"Reef-friendly sunscreen" is a term used to describe sunscreens that are formulated without certain chemicals that have been found to be harmful to coral reefs and marine life. These chemicals include oxybenzone and octinoxate, which have been shown to cause bleaching and death in coral reefs.
Reef friendly sunscreen typically uses mineral-based active ingredients such as zinc oxide and titanium dioxide, which provide sun protection by deflecting UV rays rather than chemically absorbing them. These ingredients are considered to be harmless to marine life and coral reefs.
What is reef safe sunscreen?
The term "reef safe" has become more prevalent on sunscreen labels, mainly because sunscreen companies want to attract eco-conscience consumers. However, the term is unregulated by the FDA and shouldn't be considered definitive until the term is regulated effectively.
The simple truth is that most sunscreens marketed as “reef safe” are not at all safe for oceans, reefs, or the animals dependent on them, because their ingredients are toxic to marine biosystems. These toxic ingredients include ANY petrochemicals, along with nano-sized versions of either zinc oxide or titanium oxide.
Truly Reef Safe Sunscreen
To be truly a reef safe sunscreen, it must contain ONLY mineral active ingredients (zinc oxide or titanium dioxide), and these ingredients must be NON-NANO, which means the particle size is large enough to not enter and harm marine biosystems. If a sunscreen fails to meet all these requirements, it is not reef safe.
Non-Nano Zinc Oxide Sunscreen is Reef Safe
The best sunscreen active ingredient, for both human and marine biosystems, is non-nano zinc oxide, and by a wide margin.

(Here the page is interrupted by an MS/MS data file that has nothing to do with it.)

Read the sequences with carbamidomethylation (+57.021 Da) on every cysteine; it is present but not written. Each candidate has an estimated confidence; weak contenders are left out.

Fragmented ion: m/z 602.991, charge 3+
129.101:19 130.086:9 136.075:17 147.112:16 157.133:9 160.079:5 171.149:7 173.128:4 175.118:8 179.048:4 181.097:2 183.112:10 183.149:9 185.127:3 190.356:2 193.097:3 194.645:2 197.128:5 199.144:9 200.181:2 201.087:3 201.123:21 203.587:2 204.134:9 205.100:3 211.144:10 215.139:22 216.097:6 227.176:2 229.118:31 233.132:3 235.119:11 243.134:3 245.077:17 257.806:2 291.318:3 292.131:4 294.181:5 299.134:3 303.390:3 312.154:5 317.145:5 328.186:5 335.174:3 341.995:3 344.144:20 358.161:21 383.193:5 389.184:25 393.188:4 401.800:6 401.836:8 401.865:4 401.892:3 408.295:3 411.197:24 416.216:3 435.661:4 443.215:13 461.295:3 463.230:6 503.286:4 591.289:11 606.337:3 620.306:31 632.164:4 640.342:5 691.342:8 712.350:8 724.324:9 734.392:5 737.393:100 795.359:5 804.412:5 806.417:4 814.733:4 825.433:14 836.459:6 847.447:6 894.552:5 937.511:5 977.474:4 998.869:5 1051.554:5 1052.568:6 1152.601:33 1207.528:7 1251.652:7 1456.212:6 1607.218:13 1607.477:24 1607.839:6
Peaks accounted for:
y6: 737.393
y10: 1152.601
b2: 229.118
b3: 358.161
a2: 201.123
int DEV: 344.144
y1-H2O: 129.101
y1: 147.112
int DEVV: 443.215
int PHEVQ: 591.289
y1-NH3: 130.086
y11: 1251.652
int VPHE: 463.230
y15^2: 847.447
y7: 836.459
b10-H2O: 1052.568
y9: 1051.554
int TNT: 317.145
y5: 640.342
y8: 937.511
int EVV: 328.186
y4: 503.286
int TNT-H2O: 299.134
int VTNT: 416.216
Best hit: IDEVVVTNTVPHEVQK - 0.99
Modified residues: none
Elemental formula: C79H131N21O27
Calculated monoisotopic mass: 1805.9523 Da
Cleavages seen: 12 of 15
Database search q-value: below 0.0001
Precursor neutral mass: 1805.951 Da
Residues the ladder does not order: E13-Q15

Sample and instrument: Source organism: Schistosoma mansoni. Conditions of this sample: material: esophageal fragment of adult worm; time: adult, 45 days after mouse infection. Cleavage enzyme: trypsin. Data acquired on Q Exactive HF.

Zinc oxide is a powdered mineral that doesn’t dissolve in seawater, and in its non-nano variety (meaning its particles are all large enough to not seep through skin pores or enter marine biosystems) it settles to the seafloor and becomes an inert part of the sediment.
In constrast, NANO zinc oxide particles (smaller than 100 nanometers) can be ingested by marine animals including coral, causing internal damage, and when washed off into ocean, they can react with UV rays to generate hydrogen peroxide which can be toxic to phytoplankton, a vital nutrient to many reef and coral species.
Many Ways to help Reefs
Using reef friendly sunscreen is one way to help protect coral reefs and other marine ecosystems, which are facing a number of threats including overfishing, pollution, and climate change. However, it's worth noting that switching to reef-friendly sunscreen alone is not enough to save coral reefs. It's important to also reduce overall use of sunscreen by staying in the shade during peak sun hours and wearing protective clothing, to reduce other sources of pollution, and to advocate for conservation efforts.
Overall, reef-friendly sunscreen is an important consideration for those who want to protect marine ecosystems, but it's just one part of a larger effort to conserve these vital and fragile habitats.
Know Your Sunscreen. Trust Your Sunscreen.
Read your sunscreen ingredients, including the “inactive” ones. Research and know each ingredient, then either decide for yourself if it’s reef safe, or better yet, ask us and we’ll give you straightforward guidance, whether it’s for our sunscreen or not. If a sunscreen’s good (or bad) for you and our marine biosystems, we’ll tell you so.
1. Know your ingredients — Flip over your sunscreen and read the ingredients. We want everyone to know what good ingredients are, regardless of whether they use our products or not. Your health is worth it.
2. Buy safe sunscreen — Waxhead is dedicated to using only the healthiest, safest, most effective ingredients in our sunscreens. Shop Safe Sunscreen here.
3. Teach a friend — If you know someone who might still be buying sunscreen with questionable ingredients, please share this post with him/her.